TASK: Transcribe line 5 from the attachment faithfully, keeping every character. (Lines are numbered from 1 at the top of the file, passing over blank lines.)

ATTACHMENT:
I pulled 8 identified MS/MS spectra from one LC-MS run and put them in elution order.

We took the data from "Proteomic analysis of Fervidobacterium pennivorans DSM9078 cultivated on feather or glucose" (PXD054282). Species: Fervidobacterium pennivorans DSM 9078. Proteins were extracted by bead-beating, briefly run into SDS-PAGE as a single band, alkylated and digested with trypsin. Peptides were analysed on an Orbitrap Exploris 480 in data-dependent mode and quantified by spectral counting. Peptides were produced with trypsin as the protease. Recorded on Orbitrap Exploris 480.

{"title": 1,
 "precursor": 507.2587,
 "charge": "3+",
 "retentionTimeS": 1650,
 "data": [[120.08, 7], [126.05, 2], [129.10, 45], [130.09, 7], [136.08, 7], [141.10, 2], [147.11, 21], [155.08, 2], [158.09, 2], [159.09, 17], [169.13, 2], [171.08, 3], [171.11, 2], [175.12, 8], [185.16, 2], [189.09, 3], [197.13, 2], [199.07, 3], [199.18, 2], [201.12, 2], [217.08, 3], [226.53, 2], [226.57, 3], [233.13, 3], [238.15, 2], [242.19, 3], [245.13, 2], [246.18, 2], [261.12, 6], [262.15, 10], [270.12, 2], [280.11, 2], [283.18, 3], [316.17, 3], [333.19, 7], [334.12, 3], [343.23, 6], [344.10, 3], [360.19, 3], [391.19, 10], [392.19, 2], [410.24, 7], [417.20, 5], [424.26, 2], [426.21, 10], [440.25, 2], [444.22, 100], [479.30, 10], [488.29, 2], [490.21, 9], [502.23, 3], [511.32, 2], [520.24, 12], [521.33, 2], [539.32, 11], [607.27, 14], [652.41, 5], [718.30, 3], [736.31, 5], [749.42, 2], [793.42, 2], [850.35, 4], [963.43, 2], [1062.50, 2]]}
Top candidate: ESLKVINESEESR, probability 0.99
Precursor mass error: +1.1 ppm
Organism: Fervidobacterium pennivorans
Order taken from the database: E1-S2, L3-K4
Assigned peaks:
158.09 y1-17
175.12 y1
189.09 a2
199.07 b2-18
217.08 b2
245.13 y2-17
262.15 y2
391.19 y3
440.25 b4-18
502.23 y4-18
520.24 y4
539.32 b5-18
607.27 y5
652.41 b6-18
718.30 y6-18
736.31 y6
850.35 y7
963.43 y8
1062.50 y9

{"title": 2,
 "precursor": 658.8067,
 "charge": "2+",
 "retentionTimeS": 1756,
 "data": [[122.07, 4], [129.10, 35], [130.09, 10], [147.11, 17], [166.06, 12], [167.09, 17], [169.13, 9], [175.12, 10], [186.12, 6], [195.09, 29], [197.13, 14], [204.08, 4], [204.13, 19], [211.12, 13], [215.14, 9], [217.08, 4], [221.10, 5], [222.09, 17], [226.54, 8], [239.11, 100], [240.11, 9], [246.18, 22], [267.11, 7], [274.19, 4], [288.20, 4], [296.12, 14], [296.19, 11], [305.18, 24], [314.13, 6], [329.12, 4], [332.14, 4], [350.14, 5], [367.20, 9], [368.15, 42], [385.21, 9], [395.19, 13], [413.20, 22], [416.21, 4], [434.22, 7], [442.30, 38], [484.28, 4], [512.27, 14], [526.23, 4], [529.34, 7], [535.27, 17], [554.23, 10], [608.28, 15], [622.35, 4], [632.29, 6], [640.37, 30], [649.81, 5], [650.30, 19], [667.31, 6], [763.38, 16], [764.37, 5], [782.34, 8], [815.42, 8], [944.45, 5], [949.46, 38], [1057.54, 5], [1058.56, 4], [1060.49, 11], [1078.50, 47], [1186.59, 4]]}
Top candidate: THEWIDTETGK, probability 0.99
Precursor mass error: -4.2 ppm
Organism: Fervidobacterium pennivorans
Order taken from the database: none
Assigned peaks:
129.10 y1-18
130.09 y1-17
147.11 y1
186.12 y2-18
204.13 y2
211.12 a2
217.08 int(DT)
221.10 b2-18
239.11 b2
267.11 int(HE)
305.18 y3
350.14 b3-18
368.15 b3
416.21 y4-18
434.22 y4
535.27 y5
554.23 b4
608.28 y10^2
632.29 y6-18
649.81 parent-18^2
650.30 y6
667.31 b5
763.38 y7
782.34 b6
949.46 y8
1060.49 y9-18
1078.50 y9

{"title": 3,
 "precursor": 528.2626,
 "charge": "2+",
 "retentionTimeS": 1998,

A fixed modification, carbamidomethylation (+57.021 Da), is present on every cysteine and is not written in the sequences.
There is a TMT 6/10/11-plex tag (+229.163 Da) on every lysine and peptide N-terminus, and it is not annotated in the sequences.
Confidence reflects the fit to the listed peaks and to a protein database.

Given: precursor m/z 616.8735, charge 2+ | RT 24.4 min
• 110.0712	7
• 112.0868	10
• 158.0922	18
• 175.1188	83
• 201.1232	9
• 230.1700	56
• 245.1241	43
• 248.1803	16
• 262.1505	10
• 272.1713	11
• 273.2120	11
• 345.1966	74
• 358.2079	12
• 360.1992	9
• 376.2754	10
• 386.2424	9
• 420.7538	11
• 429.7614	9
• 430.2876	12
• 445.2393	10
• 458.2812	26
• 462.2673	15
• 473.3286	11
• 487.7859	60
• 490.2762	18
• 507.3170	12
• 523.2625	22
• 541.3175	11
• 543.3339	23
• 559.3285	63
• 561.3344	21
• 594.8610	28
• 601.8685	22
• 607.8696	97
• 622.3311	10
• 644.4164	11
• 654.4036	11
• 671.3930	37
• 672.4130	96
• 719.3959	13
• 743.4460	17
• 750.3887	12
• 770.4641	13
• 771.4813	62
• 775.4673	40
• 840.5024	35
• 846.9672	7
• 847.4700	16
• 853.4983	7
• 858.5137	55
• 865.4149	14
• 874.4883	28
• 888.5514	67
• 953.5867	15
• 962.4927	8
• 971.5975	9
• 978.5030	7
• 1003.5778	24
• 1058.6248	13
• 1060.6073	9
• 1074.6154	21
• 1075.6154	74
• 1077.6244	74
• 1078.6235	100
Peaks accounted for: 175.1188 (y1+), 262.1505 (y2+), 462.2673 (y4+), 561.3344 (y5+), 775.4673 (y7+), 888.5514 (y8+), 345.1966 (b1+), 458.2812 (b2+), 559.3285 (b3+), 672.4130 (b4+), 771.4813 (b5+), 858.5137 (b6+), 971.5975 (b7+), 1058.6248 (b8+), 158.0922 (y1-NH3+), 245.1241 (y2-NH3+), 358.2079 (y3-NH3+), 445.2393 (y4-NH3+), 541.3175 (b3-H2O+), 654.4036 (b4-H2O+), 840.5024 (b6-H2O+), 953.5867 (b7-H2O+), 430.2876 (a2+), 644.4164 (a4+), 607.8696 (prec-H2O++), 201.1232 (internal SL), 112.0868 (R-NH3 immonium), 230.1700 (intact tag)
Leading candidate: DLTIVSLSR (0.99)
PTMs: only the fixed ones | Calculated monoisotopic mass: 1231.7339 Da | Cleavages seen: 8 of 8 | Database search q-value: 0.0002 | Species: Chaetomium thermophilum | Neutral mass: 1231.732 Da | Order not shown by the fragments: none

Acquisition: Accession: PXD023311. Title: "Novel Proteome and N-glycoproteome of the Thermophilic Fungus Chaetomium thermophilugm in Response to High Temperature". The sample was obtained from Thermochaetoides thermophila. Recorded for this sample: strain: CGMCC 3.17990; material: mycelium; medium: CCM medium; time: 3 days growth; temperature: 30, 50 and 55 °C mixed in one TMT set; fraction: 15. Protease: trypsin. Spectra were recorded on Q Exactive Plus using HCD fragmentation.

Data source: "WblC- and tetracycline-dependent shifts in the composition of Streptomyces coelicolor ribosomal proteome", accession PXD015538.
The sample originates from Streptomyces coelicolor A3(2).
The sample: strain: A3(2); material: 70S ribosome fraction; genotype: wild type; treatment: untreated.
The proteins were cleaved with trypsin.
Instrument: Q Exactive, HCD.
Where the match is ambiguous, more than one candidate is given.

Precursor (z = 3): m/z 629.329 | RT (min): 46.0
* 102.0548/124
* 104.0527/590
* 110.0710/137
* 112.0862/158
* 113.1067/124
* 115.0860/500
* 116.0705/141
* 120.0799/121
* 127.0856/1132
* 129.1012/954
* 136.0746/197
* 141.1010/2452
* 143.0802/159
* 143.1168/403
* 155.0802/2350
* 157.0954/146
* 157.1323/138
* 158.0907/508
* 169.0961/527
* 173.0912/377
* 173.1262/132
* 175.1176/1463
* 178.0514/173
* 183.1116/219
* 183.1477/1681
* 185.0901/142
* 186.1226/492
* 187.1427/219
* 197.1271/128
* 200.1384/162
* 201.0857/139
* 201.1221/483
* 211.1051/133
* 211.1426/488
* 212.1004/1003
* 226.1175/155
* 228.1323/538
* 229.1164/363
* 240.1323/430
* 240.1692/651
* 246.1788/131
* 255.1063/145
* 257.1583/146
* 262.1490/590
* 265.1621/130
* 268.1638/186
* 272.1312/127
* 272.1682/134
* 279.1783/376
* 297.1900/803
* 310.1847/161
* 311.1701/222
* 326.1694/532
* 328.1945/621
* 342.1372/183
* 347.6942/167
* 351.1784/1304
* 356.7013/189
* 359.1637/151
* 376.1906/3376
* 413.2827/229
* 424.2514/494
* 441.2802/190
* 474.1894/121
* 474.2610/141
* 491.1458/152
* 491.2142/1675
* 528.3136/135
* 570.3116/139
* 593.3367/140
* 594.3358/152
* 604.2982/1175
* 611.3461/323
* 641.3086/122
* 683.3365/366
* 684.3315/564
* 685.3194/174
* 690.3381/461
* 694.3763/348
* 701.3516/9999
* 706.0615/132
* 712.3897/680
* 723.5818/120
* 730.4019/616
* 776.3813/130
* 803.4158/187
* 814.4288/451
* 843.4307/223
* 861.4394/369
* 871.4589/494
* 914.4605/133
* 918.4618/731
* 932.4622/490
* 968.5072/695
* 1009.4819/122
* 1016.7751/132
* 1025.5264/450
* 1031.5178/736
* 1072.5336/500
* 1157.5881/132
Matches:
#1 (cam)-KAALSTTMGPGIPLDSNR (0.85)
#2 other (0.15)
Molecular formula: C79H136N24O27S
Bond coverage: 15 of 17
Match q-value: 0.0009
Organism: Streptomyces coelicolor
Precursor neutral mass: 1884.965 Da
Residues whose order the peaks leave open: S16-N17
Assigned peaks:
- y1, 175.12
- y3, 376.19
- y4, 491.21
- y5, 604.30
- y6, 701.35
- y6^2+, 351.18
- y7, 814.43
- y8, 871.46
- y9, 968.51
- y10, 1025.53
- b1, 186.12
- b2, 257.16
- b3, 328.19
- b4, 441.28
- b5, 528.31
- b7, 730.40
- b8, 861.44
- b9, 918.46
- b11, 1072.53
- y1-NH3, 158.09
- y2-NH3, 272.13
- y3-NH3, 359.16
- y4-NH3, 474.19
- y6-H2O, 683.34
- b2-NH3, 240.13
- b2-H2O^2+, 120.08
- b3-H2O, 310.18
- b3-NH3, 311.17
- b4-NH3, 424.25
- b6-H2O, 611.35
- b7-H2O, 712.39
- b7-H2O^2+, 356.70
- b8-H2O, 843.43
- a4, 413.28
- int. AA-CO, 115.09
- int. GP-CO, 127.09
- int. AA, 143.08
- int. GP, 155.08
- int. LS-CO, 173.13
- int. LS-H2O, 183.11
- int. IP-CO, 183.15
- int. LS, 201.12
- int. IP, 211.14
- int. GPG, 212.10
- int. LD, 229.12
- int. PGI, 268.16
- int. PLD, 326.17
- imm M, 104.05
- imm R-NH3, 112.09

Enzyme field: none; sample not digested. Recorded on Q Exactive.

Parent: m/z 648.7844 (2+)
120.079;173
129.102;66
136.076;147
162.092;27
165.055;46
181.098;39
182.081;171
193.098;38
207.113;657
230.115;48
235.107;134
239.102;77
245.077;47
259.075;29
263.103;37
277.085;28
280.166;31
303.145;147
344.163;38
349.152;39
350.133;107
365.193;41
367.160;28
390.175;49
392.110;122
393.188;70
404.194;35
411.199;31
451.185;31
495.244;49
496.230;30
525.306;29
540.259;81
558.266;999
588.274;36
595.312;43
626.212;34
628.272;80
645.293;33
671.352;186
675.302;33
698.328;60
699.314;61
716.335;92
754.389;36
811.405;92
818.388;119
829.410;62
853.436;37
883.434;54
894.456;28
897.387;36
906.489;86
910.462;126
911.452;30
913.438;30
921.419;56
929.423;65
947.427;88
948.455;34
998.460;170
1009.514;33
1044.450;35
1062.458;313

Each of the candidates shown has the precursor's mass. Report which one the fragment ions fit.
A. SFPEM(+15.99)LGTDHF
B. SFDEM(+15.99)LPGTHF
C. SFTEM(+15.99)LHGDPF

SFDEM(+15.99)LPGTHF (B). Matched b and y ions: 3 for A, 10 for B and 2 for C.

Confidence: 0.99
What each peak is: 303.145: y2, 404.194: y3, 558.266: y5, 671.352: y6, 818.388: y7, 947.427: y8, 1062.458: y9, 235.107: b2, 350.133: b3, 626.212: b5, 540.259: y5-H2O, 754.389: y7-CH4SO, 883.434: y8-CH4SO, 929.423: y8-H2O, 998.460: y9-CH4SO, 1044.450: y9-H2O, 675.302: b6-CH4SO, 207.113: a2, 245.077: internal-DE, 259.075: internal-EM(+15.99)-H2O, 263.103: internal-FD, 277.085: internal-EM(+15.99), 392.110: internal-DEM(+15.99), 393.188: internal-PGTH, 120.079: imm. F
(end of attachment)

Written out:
 "charge": "3+",